November 2008 4x4 Truck Tech Questions - Tech LinePosted in How To: Tech Qa on November 1, 2008 Comment (0)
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Lift Or Leveling For HD Ram?
Question: I have an '00 Dodge Ram 2500 diesel and I am planning some upgrades on the suspension system. I do not intend to lift the truck more than necessary for proper wheel travel. When I read Four Wheeler's article about the Baja Bomber, I thought that was it. Here is the perfect system for me. But after contacting KORE Racing and getting the price, I decided to rethink the project: $6,000 U.S. is a bit on the high side, especially considering that the price almost doubles for the import to Iceland.
Therefore I am wondering if you could guide me in the right direction by doing it a bit cheaper. What I am mainly thinking of is to improve the suspension in the prerunner direction. I am not going to race the truck, but I would like to be able to keep a good speed on the rough tracks. Furthermore, I also travel with a slide-in camper now and then, and am thinking about using airbags to compensate for the extra weight. I am used to doing all the work on my trucks, and I am able to build most things myself.
Answer: Having a slide-in camper changes the whole picture of things when it comes to a suspension lift for your truck. I assume that it is a large camper if you are considering using airbags to handle the extra weight. My suggestion is that you go to one of the "leveling kits" that most aftermarket suspension companies offer. This is nothing more than a large thick spacer that fits between the top of the coil spring and the spring tower. I think that these come in about a 2-inch (or so) lift. Now your truck will sit level when empty and not have that tail-high attitude. However, when you put the camper on, the headlights will be looking for owls and the tail end will be down.
The airbags would be a great solution to both level out the truck and to gain a bit of lift. I would suggest a quality set of shock absorbers to handle the higher center of gravity when the camper is on. We used this combination back in '96 and '97 on our Dodge Project Rammit and it worked out quite well, and yes it carried a cabover camper.
Causes Of Tahoe Driveline Noise
Question: My '03 4x4 Tahoe has a whoomp-whoomp sound in the front drivetrain. It sounds like a helicopter rotor when stopping at low speed to accelerating from a low speed. It's either the four-wheel-drive hub on one side or the 4x4 transfer case in the middle.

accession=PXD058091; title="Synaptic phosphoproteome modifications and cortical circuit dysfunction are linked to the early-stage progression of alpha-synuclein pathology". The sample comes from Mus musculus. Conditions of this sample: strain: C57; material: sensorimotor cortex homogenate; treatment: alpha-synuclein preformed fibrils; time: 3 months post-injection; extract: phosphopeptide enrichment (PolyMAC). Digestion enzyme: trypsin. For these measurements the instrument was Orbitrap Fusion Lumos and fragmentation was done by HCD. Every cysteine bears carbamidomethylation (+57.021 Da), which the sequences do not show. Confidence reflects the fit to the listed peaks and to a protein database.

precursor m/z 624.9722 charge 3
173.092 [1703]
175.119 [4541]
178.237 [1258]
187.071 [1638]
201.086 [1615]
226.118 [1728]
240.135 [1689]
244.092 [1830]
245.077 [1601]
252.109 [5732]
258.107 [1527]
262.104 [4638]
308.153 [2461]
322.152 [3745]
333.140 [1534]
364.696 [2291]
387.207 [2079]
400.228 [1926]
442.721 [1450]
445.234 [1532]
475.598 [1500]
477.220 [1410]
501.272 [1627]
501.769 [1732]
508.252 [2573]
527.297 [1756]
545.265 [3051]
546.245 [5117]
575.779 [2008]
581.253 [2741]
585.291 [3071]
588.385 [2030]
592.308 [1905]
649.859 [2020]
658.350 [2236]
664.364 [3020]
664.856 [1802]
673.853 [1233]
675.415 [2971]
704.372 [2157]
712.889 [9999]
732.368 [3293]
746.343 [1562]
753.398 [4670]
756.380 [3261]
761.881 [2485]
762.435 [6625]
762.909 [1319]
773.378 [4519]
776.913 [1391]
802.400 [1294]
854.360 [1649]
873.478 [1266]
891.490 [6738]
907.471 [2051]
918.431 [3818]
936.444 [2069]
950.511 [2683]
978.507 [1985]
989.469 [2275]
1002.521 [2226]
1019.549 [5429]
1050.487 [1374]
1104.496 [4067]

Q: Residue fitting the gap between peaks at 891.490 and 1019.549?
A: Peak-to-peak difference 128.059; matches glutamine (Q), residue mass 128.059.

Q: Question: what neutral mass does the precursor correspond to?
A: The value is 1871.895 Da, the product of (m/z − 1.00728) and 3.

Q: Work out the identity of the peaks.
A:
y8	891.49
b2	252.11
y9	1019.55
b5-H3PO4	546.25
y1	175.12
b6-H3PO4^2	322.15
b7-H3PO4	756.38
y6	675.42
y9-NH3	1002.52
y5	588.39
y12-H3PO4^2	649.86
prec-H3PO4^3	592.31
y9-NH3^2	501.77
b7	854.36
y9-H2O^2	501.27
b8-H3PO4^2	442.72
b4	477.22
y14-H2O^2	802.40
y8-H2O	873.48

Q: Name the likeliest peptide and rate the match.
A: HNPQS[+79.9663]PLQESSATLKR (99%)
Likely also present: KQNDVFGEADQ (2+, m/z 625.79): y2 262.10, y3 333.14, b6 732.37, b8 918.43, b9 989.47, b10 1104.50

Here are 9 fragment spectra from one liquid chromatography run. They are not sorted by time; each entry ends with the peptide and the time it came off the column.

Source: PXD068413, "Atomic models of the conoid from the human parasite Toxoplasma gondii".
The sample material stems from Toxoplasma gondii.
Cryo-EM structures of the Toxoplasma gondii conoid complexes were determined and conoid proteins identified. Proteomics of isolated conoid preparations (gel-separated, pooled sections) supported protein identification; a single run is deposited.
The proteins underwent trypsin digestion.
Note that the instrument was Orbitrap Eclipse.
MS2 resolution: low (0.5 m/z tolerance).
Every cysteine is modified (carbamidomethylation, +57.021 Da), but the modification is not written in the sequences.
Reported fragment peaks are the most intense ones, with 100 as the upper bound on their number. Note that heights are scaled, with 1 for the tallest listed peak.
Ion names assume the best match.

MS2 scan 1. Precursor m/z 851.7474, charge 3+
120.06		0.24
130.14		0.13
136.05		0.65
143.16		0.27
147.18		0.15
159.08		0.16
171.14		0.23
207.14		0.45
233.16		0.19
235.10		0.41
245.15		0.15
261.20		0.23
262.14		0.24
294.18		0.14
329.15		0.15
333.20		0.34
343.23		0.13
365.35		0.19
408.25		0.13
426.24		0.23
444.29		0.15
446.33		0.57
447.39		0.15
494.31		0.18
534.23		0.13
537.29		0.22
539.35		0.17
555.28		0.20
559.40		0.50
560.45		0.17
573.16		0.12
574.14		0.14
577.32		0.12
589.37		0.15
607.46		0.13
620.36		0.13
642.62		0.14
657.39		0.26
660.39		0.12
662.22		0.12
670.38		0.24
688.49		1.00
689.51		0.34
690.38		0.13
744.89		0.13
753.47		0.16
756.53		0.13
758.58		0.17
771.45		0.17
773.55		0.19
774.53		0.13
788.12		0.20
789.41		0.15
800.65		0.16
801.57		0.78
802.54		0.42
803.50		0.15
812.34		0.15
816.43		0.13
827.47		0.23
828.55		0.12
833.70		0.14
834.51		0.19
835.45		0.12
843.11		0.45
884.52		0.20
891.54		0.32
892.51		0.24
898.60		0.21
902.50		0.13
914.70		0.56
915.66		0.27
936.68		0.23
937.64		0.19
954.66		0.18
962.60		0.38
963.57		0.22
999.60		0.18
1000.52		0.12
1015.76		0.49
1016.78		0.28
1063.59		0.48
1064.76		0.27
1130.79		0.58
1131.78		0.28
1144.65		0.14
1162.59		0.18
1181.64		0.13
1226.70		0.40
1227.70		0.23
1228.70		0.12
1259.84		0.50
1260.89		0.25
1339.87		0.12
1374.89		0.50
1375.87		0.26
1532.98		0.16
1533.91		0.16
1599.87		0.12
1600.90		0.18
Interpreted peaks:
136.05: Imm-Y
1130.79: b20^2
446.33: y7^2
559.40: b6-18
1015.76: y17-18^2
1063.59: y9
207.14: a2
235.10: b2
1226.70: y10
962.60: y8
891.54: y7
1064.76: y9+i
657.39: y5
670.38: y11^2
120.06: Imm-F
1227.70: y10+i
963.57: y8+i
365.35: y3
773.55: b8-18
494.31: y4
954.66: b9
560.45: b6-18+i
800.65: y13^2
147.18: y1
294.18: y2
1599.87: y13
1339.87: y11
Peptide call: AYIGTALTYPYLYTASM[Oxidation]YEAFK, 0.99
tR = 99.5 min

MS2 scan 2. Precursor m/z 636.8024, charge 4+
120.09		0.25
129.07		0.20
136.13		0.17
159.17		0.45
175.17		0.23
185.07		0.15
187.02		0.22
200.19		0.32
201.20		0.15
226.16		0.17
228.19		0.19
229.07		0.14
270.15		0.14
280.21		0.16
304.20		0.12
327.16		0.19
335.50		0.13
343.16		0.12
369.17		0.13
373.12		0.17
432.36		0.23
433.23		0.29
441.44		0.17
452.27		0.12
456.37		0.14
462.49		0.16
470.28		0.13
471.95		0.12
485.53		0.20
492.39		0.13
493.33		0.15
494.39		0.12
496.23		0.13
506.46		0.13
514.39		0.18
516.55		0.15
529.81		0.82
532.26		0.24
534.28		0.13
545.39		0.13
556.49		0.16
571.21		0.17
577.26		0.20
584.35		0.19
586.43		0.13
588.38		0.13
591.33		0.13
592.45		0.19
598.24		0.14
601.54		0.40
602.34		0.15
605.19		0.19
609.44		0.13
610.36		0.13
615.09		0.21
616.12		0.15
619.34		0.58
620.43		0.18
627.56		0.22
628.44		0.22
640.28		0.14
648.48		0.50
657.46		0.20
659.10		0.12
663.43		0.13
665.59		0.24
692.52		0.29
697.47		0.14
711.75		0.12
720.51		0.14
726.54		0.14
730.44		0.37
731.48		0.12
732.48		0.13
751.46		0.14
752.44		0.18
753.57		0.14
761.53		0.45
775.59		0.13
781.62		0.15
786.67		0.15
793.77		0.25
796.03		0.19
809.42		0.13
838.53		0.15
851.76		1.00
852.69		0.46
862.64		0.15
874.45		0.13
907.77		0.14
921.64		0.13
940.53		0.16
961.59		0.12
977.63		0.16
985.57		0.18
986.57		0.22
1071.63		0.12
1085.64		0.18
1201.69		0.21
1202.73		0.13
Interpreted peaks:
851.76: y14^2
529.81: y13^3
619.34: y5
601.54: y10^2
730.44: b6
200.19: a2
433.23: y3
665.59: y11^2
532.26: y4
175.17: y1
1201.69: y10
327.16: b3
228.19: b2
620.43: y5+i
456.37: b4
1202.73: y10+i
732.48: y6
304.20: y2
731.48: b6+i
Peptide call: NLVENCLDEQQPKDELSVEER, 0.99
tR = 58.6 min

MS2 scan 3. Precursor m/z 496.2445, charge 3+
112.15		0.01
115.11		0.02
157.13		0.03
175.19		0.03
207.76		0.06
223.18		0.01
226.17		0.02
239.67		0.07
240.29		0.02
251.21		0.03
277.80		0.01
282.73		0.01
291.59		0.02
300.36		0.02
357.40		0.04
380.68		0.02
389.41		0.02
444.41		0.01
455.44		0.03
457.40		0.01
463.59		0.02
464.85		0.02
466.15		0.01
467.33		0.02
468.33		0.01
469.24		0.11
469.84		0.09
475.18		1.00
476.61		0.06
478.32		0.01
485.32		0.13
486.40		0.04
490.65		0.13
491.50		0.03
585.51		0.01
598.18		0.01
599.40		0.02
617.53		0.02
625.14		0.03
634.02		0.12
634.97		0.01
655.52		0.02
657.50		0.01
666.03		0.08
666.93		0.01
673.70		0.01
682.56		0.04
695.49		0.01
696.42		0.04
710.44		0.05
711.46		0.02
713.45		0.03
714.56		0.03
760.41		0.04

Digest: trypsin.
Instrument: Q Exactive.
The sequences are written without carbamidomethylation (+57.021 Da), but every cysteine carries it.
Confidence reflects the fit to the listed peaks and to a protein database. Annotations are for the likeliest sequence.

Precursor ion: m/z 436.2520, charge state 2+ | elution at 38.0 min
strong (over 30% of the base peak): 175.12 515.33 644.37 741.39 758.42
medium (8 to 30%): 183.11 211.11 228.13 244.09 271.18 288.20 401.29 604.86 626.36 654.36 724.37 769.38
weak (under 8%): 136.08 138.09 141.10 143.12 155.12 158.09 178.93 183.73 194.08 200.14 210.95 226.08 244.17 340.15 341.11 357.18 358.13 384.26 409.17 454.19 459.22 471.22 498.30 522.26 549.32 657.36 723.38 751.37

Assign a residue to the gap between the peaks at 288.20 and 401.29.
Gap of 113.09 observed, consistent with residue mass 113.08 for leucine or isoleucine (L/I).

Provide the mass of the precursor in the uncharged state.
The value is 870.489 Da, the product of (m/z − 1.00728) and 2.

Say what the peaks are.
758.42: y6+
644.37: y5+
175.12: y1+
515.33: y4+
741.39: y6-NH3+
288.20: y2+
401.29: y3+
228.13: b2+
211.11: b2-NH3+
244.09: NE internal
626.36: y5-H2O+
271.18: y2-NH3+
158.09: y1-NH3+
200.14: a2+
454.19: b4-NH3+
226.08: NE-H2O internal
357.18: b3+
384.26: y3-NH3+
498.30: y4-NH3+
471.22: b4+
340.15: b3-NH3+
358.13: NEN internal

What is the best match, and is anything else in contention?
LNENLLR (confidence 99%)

Oak Harbor, WA
Answer: Noises like this are hard to diagnose through the mail, but I am pretty sure I have an answer to this one. This noise may be caused by a low clearance condition within the differential in the front axle assembly. In 2WD mode, the front differential has a large amount of relative motion between the differential pinion and side gears. In the 4WD or Auto 4WD modes, the transfer case turns the front propeller shaft, and the relative motion between the differential gears is reduced or eliminated, so the noise is eliminated. The solution is to have your dealer replace the front differential case with PN 26018131. In case the service manager questions you on this, have him look at Technical Service Bulletin Number 03-04-19-004B, dated December 12, 2005, that covers this problem.
Newer GM Engine Into Older GM Truck
Question: I am rebuilding an '84 GMC 1/2-ton fullsize 4x4 pickup with a standard transmission that had caught on fire at one point with a prior owner. I have a donor pickup: a 2WD '91 GMC Sierra C-1500 automatic that has fuel injection. Is it at all possible for this engine to swap over to my '84 GMC? And what are some of the same parts that I can take off the '91 that will fit the '84?
Mule Creek, NM
Answer: Sure, it's possible to make the engine swap, but you had better be an expert at wiring, as that is where the work is. You can use the standard transmission along with a new computer designed for a standard trans or the automatic trans with an adapter from, say, Advance Adapters. I suggest that you contact Painless Wiring for a new replacement wiring harness.
What else you can use off the truck? That depends on what you are swapping. Some stuff may take just some simple adapting, while others may not be worth the effort.
Wants More Power From 5.4L Ford V-8
Question: I am looking at some ways to improve the performance of my '07 Ford F-150. While the performance with the 5.4L engine is adequate, I would really like a bit more power, especially for towing. I was thinking of going with some larger tires and a lift, but I am sure that would hurt performance even more. I am not opposed to spending money on this truck as it is my only play toy. What would you suggest?
Los Angeles, CA